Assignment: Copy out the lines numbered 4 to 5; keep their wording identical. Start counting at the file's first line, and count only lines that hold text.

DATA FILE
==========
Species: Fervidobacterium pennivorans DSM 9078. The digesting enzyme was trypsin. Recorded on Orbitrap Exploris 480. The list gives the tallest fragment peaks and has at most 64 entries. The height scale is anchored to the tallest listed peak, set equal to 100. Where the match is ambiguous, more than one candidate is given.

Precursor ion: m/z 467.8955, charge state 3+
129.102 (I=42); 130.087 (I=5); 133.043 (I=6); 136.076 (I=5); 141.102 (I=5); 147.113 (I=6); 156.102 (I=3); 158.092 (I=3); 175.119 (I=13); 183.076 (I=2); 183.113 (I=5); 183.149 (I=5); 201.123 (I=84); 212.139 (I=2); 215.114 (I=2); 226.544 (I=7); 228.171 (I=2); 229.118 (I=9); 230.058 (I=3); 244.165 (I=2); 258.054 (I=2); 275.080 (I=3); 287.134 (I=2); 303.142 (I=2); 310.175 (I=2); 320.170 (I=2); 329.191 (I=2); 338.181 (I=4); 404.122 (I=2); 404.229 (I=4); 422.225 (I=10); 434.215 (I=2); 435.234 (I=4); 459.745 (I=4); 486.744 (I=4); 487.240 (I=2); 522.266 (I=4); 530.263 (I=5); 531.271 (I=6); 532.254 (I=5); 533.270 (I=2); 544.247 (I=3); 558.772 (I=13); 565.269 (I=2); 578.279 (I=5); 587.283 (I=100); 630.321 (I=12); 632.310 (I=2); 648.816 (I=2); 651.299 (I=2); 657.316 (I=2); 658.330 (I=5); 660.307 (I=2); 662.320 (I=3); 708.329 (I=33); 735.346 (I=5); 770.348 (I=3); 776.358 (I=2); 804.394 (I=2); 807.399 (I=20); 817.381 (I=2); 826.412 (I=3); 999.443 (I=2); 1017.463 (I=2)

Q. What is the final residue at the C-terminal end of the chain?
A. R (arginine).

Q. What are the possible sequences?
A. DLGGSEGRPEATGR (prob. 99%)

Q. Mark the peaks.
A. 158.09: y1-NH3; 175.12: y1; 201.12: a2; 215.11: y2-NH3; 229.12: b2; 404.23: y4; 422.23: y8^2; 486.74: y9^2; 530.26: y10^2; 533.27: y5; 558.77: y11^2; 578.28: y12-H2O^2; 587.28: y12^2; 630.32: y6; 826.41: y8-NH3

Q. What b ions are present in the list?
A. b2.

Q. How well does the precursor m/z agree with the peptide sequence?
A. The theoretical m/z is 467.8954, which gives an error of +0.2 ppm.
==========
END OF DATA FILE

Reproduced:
Q. What is the final residue at the C-terminal end of the chain?
A. R (arginine).